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  • Oral presentation
  • Open Access

Definition of dropout affect rates, predictors and outcomes: evidence from outpatient CBT-E

Journal of Eating Disorders20131 (Suppl 1) :O71

  • Published:


  • Public Health
  • Significant Variable
  • Clinical Research
  • Health Promotion
  • Disease Prevention

There is inconsistency in how we operationalise dropout in clinical research, with studies defining it based on time, number of sessions, therapeutic goals, an identified 'end' of therapy, or the therapist's judgement. The effect of different definitions is poorly understood, but meta-analyses have indicated that they may produce varying rates of dropout and relate to heterogenous client groups. This study aimed to investigate the effect of different definitions of dropout on associated rates, predictors and outcomes in one sample. Analysis involved data from 249 clients (97% female) who received individual outpatient CBT-E. Each participant was classified as a completer or non-completer according to four definitions: before 30 days (10%), before 10 sessions (26%), before prescribed sessions (56%), and non-mutual termination (40%). Analyses indicated that dropout classifications were significantly associated but had poor to moderate agreement. Three definitions were associated with at least one predictor variable and significant variables changed across definitions. Therapeutic outcome was only associated with therapist-judged dropout. Results indicate that inconsistent definitions may prevent accurate interpretation of the dropout literature, and may impede efforts to increase treatment completion. Therapist-judged dropout appeared to be the most useful definition, and we recommend it be the standard definition of dropout.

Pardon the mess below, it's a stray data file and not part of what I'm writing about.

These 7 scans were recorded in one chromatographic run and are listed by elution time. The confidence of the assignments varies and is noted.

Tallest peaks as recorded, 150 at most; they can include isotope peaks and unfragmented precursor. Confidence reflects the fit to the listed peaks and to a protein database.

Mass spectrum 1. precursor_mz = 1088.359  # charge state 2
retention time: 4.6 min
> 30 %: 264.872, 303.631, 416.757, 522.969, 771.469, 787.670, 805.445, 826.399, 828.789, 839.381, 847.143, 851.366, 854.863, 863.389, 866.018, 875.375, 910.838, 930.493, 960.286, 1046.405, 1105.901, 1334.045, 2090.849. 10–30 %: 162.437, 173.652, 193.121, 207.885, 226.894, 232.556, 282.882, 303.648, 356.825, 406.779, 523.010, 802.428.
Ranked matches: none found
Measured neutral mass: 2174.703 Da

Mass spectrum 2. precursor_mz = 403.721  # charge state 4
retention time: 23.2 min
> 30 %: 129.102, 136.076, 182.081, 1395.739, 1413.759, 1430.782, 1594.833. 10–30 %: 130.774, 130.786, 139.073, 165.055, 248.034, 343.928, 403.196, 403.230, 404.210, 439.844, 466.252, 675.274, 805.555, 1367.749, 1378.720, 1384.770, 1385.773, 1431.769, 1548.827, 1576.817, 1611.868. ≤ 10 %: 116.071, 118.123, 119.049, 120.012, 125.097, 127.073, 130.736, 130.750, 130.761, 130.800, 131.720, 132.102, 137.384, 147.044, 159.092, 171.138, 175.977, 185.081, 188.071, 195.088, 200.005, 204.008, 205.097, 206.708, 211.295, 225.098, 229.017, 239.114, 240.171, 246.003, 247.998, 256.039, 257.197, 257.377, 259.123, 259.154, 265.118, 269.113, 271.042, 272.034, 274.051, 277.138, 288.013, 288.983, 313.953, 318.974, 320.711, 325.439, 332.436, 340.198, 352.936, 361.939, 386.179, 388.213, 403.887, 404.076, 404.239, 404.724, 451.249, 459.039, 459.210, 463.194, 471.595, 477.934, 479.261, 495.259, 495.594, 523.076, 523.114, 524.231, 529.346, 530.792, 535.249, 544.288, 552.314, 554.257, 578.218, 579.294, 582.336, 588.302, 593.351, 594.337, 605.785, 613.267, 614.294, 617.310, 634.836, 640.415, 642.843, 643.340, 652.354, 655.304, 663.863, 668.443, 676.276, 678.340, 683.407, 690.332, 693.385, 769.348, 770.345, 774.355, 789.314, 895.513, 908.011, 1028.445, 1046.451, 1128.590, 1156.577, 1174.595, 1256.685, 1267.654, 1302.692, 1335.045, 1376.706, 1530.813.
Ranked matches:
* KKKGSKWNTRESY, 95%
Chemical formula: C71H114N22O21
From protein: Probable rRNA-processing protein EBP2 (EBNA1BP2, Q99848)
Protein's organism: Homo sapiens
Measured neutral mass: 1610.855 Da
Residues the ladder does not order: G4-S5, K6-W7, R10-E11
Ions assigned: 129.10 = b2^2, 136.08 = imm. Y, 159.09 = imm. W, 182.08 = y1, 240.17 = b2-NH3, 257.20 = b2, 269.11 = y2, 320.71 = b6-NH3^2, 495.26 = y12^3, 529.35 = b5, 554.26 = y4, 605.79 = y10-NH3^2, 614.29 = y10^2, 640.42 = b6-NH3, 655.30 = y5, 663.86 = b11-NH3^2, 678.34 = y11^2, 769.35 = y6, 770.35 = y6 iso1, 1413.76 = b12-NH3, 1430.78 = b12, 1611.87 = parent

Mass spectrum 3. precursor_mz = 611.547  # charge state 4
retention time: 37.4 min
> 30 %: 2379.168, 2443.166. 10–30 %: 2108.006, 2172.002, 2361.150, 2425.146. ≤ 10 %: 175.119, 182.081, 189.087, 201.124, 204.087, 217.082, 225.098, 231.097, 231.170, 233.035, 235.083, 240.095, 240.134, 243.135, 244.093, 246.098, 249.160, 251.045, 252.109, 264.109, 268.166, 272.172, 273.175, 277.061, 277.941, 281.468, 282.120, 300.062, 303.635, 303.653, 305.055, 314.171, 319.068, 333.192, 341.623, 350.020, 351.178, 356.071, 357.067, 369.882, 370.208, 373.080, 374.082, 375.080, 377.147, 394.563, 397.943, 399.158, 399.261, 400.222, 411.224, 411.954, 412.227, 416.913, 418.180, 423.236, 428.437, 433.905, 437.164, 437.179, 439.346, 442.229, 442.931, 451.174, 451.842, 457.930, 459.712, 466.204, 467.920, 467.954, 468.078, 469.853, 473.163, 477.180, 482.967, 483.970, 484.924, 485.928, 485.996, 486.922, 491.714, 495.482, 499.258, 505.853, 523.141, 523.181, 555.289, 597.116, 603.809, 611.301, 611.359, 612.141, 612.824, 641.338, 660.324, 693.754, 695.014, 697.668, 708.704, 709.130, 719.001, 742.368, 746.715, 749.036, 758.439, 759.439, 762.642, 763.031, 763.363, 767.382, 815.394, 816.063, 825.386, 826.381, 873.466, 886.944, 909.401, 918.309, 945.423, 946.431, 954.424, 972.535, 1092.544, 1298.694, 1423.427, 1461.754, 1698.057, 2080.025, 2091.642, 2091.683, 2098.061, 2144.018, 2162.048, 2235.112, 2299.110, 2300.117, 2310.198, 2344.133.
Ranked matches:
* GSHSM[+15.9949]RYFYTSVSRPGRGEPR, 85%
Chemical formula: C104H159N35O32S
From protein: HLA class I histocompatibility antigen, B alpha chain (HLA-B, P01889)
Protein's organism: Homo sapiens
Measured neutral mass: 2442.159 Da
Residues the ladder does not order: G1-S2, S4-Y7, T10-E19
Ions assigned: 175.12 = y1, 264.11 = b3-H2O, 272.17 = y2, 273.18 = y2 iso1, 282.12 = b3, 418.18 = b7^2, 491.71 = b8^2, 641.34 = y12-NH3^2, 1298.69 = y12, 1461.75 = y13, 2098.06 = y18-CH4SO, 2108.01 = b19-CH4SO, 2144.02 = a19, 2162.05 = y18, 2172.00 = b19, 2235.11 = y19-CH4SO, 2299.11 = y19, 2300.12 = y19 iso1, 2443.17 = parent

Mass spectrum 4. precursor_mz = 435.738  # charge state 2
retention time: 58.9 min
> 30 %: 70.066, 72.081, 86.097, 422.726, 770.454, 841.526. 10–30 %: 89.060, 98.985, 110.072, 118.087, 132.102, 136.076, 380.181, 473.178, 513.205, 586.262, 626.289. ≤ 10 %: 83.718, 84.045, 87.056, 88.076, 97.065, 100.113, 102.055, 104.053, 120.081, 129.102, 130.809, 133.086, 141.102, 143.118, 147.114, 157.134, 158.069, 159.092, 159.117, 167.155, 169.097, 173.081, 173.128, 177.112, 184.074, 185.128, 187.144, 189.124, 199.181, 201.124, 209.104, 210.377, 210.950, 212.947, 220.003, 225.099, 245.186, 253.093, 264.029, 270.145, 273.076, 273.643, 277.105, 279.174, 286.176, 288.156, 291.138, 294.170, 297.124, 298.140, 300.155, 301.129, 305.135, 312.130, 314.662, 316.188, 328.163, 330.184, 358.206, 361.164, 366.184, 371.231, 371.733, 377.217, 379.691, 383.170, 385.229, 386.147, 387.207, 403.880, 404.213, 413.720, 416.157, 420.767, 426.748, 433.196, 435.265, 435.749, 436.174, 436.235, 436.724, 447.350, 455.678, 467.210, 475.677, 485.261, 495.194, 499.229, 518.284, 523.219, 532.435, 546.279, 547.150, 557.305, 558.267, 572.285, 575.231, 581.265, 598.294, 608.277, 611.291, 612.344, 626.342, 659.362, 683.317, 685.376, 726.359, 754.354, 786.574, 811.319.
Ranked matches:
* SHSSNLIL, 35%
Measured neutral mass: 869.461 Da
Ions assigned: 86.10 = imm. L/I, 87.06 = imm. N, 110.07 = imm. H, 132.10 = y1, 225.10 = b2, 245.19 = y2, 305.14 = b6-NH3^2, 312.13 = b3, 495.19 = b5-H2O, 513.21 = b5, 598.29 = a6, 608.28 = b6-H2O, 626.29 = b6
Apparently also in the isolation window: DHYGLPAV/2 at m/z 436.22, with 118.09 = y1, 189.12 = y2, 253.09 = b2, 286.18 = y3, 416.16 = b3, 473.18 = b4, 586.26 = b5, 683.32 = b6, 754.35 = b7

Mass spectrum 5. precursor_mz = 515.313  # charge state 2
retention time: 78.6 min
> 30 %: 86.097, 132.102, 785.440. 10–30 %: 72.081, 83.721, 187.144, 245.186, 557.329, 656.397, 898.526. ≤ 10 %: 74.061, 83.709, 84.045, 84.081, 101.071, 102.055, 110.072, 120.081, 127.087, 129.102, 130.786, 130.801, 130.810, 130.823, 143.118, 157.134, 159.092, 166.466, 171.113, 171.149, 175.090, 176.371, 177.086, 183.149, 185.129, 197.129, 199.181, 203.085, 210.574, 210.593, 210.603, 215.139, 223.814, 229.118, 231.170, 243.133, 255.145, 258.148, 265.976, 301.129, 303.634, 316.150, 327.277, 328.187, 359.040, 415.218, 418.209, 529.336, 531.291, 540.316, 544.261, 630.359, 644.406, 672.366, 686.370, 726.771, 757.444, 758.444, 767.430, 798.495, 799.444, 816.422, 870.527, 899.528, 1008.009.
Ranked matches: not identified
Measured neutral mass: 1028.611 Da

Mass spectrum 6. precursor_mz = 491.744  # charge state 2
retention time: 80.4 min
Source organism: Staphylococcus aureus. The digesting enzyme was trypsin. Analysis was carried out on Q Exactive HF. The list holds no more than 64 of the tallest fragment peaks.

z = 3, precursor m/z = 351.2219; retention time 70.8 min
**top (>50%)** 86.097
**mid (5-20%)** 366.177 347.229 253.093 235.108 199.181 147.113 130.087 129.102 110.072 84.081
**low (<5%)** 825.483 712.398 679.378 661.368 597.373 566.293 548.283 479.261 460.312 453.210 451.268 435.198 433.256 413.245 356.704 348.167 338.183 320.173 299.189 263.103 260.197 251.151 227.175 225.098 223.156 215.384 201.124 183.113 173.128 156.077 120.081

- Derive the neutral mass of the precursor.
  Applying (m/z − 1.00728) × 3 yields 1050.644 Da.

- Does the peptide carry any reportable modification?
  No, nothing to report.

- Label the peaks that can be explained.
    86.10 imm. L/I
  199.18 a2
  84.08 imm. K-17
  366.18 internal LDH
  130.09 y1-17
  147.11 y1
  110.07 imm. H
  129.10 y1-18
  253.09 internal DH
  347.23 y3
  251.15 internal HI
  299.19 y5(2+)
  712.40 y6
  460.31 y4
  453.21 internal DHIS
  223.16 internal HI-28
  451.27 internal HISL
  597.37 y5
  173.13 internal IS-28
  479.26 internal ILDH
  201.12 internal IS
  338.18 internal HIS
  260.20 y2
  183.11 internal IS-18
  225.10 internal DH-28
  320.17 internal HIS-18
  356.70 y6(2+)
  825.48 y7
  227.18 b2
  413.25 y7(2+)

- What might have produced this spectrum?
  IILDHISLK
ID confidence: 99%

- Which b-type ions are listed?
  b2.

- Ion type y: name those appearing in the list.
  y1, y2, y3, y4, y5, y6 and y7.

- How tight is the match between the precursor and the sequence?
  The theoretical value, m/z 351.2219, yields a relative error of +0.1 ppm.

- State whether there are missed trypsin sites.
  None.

This abstract was presented in the Understanding and Treating Eating Pathology stream of the 2013 ANZAED Conference.

Authors’ Affiliations

University of Western Australia, Australia
Centre for Clinical Interventions, Australia


© Pannekoek et al; licensee BioMed Central Ltd. 2013

This article is published under license to BioMed Central Ltd. This is an Open Access article distributed under the terms of the Creative Commons Attribution License (, which permits unrestricted use, distribution, and reproduction in any medium, provided the original work is properly cited.